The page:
« AnteriorContinuar »
JAQ. Why, 'tis good to be sad and say nothing. Ros. Why then, 'tis good to be a post.
JAQ. I have neither the scholar's melancholy. which is emulation; nor the musician's, which is fantastical; nor the courtier's, which is proud; nor the soldier's, which is ambitious; nor the lawyer's, which is politick; nor the lady's, which is nice;2 nor the lover's, which is all these: but it is a melancholy of mine own, compounded of many simples, extracted from many objects; and, indeed, the sundry contemplation of my travels, in which my often rumination wraps me, is a most humorous sadness.
Ros. A traveller! By my faith, you have great reason to be sad: I fear, you have sold your own lands, to see other men's; then, to have seen much, and to have nothing, is to have rich eyes and poor hands.
JAQ. Yes, I have gained my experience.
-- which is nice ;] i. e. silly, trifling. So, in King Richard III:
“ But the respects thereof are nice and trivial.” See a note on Romeo and Juliet, Act V. sc. ii. STEEVENS.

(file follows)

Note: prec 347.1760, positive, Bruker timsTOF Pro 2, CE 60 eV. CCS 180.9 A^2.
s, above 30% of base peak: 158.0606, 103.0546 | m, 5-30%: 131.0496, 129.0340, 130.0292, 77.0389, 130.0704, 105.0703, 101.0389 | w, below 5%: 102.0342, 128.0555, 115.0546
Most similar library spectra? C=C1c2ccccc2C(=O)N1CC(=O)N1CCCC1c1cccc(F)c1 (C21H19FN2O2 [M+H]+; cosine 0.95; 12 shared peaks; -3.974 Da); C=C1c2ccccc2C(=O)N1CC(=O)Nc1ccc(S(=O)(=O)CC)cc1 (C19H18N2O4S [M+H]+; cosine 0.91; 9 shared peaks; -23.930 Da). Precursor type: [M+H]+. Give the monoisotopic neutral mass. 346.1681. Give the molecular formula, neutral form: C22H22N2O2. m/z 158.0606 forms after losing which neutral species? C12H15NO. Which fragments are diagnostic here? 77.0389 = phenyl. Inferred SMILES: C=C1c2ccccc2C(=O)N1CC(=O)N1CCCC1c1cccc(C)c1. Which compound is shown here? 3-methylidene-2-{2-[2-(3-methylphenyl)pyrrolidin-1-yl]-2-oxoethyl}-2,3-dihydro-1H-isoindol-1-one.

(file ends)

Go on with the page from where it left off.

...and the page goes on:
3 my often rumination wraps me, is a most kumorous sadness.] The old copy reads—in a most, &c. STEEVENS.
The old copy has--by often. Corrected by the editor of the second folio. Perhaps we should rather read “ and which, by often rumination, wraps me in a most humorous sadness.”
MALONE. As this speech concludes with a sentence at once ungrammatical and obscure, I have changed a single letter in it; and instead of “ in a most humorous sadness,'' have ventured to read, “ is a most humorous sadness.” Jaques first informs Rosalind what his melancholy was not ; and naturally cocnludes by telling her what the quality of it is. To obtain a clear meaning, a less degree of violence cannot be employed. STEEVENS.
Ros. And your experience makes you sad: I had rather have a fool to make me merry, than experience to make me sad; and to travel for it too.
ORL. Good day, and happiness, dear Rosalind!
JAQ. Nay then, God be wi' you, an you talk in blank verse.